It didn't take long for this to spread; the same development studio worked on Deus Ex 2, the original was a PC only title which the fans were crazy for (metacritic user score of 9.5), the sequel suffered the same fate as Thief: Deadly shadows (metacritic user score of 6.0)
It wasn't long before it started affecting mainstream games; the Call of Duty series suffered some memorable hits, the once immersive CoD resulted in multiplatform sequels with regenerating health and grenade icons all over the screen.
More recently we've seen even hardcore PC developers like Epic and Valve jump ship for the consoles, UT3 was the first game in a long series of Unreal based games to be multiplatform and was the first one to flop. Valve released TF2 with a lot of the more competitive elements removed, no more grenades, no more concussion jumping. With the release of Left 4 Dead we've suffered the death of proper server browsers, now we have to put up with broken matchmaking. We can't even see our ping in the scoreboard anymore we have to accept a basic red/amber/green set of bars like we're checking our mobile phone signal or something.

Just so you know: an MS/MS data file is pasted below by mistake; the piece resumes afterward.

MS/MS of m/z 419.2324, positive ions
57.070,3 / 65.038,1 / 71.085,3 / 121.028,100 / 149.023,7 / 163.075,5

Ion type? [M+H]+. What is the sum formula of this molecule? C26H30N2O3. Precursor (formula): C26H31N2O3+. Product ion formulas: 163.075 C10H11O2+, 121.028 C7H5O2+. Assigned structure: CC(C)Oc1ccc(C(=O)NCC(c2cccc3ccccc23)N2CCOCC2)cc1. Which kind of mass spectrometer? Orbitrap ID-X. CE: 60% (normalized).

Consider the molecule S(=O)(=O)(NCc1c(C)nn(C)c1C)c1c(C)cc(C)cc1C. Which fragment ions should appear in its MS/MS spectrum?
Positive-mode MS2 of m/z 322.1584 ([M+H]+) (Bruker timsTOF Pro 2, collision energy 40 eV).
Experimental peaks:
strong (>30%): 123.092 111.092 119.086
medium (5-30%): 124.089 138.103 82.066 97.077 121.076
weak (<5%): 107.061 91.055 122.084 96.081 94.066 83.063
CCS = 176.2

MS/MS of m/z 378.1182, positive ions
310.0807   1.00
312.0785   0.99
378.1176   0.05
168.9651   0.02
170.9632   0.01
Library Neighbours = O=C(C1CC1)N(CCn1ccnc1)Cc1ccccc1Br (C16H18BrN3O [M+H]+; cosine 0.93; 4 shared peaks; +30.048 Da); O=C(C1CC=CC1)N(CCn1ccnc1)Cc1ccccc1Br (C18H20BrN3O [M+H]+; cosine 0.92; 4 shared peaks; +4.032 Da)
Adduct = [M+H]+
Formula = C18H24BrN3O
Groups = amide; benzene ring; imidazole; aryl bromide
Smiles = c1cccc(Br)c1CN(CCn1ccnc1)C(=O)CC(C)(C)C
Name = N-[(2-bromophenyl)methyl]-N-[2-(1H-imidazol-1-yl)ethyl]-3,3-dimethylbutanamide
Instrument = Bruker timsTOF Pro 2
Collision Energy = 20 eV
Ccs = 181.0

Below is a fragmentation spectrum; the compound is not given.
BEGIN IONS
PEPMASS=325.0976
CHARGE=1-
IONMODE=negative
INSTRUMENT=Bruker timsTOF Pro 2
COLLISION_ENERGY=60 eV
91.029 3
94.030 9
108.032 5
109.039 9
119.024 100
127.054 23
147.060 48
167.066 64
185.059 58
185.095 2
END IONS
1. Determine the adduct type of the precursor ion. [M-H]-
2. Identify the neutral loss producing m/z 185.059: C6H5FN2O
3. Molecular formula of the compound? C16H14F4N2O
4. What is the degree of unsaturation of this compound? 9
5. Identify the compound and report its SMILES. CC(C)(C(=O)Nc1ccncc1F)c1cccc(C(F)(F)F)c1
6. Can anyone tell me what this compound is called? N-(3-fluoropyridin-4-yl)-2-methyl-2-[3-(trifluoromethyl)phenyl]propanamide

Sadly we're now almost used to this trend, the high quality PC games we used to play years ago are now having their quality traded for more simplistic and generic game play which results in sub par PC games. Many of the problems this website addresses such as bad widescreen, mouse acceleration, missing AA and AF controls, are often issues directly caused by multiplatform development.
Have we seen the end of old school PC gaming era? Do you think we will ever see that special PC quality injected back in our games? Let me know what you think in my brand new comments section.

Sunday, January 2, 2011

The Problem with Today's Game Industry

Look around the store the next time you are at a brick and mortar games shop, what are the predominant categories of games that you see. For me, this can be broken down into three different categories. Firstly you have brown and bloom shooters in the vein of call of duty and gears of war. Secondly, there are terrible, terrible remakes and/or horrible new sequels. Finally, a small minority of these games are either good, innovative sequels or are interesting new IP's. Now, why is this?